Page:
Giving shoes put local shoemakers out of business. Their products were a replacement to previous pairs of locally made shoes, making it so that people purchased fewer shoes from local business owners. This meant that local manufacturers and the workers they employ were out of jobs.
Here we cannot make the argument of “doing something is better than nothing” when the donation of shoes actually led to a net negative overall impact. They have since revamped their charitable donation model to focus on higher impact activities such as helping communities with vision care.
Sustainably Solving Complex Systems
The world is full of complex systems, an environment with many different components which may interact with each other - sometimes unpredictably. Pull-on one thread, who knows what will happen to the rest?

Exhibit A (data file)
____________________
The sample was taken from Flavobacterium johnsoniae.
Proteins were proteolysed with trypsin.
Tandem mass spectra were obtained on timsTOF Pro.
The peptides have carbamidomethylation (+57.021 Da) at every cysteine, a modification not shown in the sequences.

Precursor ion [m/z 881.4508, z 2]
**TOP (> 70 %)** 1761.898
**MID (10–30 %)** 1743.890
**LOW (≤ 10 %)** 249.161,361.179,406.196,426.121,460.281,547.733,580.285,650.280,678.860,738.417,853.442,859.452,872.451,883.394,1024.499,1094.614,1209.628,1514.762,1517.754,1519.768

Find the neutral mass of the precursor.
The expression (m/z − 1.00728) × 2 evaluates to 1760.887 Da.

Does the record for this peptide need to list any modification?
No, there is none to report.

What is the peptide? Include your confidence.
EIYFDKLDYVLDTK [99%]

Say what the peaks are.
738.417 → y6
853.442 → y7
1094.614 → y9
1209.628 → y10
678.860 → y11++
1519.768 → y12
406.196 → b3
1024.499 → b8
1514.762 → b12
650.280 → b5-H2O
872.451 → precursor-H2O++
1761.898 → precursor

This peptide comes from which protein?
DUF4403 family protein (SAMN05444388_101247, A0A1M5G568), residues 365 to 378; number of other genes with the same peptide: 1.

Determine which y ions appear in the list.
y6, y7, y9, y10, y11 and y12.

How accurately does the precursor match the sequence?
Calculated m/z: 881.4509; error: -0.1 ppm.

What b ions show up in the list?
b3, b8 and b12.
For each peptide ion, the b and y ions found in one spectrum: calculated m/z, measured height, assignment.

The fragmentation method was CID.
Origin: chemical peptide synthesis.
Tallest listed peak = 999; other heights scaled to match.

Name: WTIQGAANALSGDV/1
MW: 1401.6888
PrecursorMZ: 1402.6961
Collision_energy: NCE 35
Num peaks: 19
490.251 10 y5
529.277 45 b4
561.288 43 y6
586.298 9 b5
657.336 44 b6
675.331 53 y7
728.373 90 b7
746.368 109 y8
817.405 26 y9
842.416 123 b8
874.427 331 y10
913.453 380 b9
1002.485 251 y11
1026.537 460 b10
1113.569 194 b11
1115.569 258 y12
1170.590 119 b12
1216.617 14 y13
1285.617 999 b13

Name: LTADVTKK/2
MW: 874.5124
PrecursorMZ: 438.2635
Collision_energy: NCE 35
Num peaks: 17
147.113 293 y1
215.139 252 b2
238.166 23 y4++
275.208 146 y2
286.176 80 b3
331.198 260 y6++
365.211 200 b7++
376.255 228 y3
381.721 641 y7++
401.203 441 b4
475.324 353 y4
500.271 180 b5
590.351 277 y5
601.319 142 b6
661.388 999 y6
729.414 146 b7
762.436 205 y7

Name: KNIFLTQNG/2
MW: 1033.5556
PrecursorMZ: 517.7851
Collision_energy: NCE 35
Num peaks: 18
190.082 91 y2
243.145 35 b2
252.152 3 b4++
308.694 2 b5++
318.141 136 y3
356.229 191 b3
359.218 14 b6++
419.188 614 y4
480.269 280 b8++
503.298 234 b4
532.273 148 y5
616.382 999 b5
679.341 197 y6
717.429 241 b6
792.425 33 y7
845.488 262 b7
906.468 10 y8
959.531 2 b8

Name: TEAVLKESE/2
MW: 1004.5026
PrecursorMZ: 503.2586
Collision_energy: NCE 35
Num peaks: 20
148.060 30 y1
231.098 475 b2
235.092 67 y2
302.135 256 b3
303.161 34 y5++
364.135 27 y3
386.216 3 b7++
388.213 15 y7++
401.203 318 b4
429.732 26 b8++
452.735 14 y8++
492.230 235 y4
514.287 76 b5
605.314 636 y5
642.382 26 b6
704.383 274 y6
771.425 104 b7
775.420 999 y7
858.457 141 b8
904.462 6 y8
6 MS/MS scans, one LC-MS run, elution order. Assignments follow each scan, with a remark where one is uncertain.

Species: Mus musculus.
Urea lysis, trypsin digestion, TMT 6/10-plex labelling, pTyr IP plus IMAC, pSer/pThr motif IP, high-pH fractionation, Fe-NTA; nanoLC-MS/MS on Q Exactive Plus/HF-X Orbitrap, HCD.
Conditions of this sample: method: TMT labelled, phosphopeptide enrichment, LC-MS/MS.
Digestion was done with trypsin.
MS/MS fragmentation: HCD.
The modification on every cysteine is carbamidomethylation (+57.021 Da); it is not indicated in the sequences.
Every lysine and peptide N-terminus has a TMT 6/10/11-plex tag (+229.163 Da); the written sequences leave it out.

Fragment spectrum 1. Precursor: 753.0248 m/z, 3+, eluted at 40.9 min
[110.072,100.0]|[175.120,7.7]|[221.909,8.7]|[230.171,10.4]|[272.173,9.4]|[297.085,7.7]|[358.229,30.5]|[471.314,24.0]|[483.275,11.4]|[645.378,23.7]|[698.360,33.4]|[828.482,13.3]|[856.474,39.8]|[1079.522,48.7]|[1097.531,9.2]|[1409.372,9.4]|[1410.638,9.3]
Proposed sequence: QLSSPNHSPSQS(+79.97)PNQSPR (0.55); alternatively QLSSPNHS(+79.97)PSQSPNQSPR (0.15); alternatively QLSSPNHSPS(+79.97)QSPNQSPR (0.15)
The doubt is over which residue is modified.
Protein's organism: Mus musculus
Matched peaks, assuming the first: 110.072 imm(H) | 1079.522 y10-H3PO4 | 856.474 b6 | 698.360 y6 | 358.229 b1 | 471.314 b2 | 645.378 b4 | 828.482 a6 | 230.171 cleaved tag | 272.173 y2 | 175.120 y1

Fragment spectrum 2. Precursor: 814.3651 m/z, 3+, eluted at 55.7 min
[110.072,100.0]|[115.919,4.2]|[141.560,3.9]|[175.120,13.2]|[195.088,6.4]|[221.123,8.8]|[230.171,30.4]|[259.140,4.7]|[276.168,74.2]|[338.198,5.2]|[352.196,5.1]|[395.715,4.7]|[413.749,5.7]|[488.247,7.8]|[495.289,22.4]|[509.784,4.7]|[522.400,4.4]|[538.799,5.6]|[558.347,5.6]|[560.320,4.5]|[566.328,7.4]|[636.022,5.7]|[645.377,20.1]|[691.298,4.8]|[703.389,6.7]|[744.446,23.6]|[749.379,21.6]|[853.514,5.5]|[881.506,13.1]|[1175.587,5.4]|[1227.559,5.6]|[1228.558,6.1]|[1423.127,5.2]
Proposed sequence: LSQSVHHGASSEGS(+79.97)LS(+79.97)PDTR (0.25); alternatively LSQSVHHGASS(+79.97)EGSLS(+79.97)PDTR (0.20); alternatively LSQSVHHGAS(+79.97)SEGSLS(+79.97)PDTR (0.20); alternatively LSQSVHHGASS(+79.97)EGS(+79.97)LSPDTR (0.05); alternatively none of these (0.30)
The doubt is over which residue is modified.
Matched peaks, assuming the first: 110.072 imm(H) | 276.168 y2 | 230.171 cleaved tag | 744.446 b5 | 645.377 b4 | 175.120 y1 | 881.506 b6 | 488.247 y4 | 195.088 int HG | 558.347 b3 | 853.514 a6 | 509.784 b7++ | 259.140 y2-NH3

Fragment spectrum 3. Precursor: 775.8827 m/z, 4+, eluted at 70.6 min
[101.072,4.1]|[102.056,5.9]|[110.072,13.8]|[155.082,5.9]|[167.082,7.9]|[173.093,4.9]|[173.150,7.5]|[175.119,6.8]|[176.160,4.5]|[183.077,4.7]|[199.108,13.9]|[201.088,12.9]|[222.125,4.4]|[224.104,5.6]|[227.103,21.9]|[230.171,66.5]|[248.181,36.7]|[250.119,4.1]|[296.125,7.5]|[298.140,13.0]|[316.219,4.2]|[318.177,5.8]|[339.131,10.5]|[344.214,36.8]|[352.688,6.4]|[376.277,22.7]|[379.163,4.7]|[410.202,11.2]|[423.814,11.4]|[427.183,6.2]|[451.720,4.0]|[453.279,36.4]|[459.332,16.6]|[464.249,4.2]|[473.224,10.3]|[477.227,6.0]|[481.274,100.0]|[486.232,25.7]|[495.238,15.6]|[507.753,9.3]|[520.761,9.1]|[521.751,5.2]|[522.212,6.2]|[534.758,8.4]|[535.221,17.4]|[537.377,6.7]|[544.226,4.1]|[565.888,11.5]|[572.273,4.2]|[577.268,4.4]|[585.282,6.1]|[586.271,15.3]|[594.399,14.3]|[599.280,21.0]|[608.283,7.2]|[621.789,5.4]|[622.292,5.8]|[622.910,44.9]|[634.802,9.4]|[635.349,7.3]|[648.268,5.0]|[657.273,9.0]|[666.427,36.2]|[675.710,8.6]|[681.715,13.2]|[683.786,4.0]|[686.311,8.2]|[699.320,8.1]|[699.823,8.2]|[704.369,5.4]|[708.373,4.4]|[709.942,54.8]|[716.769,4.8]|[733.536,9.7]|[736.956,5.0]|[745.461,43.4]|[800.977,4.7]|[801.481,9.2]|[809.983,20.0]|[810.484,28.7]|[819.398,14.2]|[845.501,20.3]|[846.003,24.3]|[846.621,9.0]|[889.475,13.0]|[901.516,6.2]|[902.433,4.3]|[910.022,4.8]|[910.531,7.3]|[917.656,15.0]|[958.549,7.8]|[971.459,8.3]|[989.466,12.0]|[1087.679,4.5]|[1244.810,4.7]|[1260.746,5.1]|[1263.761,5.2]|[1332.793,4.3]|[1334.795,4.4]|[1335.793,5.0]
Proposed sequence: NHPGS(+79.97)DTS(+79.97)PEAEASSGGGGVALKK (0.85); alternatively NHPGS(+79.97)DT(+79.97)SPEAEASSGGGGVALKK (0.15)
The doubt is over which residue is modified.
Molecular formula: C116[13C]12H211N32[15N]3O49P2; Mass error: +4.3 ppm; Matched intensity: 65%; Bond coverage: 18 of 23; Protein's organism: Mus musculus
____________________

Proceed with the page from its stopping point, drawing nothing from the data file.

For us, TOMS illustrates how well-intentioned actions in a complex system can have negative unintended consequences. Problems in this world are rarely as simple as they may seem from a classroom, which is why it is critical to work with local stakeholders and gain a deep understanding of the problem before prescribing over-simplified fixes.
Charities who truly engage with stakeholders are good at working with complex problems, and they have their place in the world. We especially admire the work of organizations such as the Bill-Melinda Gates Foundation, Canadian Red Cross, and countless others.
Here’s the thing. We are not Bill and Melinda Gates, who have a net worth of 107.1 billion USD. Funding and sustainability of their charitable organization is not a problem.
As much as we want to have 107.1 billion under our couch, the unfortunate reality is that we don’t have that amount of funding.
Our mission is to empower Afghan women to be financially independent. If we went the charity route, that means that we would have to spend a lot of our time looking for donors and raising money. That’s time that we could be better spent on value-creating activities.